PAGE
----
- Vermont made recycling mandatory on July 1. Deborah Markowitz, secretary of the Agency of Natural Resources, told the Burlington Free Press, “Our focus right now is on compliance and education. There is no intent to go after individuals for not pulling out recyclables.”
- The purpose of the law, passed in 2012, is to increase the state recycling rate. In the past 10 years, the state has recycled 30% to 36% of all waste, according to Josh Kelly, materials management section chief at the agency’s Solid Waste Program. About 50% of the waste is either recyclable or can be composted, Kelly said.
- Waste districts and towns are required to have a plan that complies with the law and shows they can meet requirements. Haulers are required to offer recycling, to bundle the price for trash and recycling, and to notify customers of their obligation to separate their trash.
With such a low recycling rate, the state is taking strides to educate the public. In Chittenden County, haulers place brightly colored “oops” stickers on bins with unacceptable items. Since that county’s Solid Waste District banned recyclables from the landfill in 1993, the percentage of all materials recycled has increased from 31.7% to 44%, according to District Communications Coordinator Clare Innes.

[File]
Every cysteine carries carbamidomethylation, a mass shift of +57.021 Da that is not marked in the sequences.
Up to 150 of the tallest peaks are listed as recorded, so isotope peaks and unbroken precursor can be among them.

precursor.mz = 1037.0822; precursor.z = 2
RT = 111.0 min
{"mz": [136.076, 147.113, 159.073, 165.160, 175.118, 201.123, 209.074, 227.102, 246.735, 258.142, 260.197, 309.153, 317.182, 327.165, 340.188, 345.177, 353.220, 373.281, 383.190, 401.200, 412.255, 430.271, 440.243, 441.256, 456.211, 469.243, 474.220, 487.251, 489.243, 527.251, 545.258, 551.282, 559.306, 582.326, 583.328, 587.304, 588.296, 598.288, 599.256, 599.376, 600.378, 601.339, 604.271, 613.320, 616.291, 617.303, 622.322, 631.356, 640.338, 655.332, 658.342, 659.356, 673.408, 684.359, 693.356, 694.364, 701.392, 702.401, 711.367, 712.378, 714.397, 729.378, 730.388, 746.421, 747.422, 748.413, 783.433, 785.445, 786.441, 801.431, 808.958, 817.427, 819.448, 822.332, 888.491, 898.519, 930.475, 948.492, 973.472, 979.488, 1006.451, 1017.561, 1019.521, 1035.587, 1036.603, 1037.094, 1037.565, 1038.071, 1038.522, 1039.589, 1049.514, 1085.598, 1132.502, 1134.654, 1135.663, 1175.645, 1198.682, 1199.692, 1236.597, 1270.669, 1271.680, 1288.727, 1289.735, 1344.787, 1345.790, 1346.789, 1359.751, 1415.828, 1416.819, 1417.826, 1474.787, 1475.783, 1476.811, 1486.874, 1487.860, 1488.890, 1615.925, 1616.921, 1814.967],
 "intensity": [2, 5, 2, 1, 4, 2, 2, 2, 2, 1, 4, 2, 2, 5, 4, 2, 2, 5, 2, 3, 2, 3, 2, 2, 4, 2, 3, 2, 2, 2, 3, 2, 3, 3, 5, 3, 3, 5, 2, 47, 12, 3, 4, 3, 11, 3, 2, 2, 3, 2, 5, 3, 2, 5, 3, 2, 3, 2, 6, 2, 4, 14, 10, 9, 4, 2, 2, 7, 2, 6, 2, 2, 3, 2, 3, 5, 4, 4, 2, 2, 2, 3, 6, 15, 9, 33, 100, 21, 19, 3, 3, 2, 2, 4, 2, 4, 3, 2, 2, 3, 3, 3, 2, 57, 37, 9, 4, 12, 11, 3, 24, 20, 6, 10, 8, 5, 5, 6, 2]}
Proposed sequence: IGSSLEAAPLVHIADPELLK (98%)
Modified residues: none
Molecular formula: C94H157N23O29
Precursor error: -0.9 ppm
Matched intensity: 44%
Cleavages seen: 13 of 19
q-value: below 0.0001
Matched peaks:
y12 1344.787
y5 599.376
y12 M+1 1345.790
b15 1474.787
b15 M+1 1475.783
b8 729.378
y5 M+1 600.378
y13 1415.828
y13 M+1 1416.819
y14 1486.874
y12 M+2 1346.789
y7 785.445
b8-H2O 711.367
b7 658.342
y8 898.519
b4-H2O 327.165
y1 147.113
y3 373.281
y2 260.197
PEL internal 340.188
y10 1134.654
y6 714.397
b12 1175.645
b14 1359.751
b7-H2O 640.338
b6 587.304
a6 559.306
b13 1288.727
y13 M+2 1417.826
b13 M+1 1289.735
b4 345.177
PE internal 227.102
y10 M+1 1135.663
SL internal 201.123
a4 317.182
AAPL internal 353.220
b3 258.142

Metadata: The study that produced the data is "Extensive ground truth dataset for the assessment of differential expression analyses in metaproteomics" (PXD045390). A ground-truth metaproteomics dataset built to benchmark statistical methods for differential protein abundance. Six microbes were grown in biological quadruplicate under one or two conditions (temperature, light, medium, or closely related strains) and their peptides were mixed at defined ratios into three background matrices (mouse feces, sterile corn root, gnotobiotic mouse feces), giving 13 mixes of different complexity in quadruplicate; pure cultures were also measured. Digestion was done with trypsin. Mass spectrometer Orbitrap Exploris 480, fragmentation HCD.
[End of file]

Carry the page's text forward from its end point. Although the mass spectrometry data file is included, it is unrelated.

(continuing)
Haulers, however, complain about becoming recycling cops. Lee Tourville of Tourville Trucking in Jericho told the Burlington Free Press that he avoids confrontations with customers by sorting bins before he loads the contents on his truck. “My customers don’t want to hear a lecture on how they sorted their garbage wrong; they just want the trash to be gone when they get back from work,” he said.
In Seattle, government training documents for trash haulers call for "zero tolerance" for any food waste or compostable paper in the trash, causing collectors to "snoop" through trash bags and inspect the waste. A lawsuit filed on behalf of eight residents claims that Seattle's prohibition is a violation of privacy.
With a new law, there’s a learning curve for everyone. Vermont has taken no enforcement action on hauling companies, but is “following up on allegations that some haulers are not communicating their new recycling services to customers,” said Kelly.
That seems to be the right approach as residents learn the rules and haulers get the word out to customers.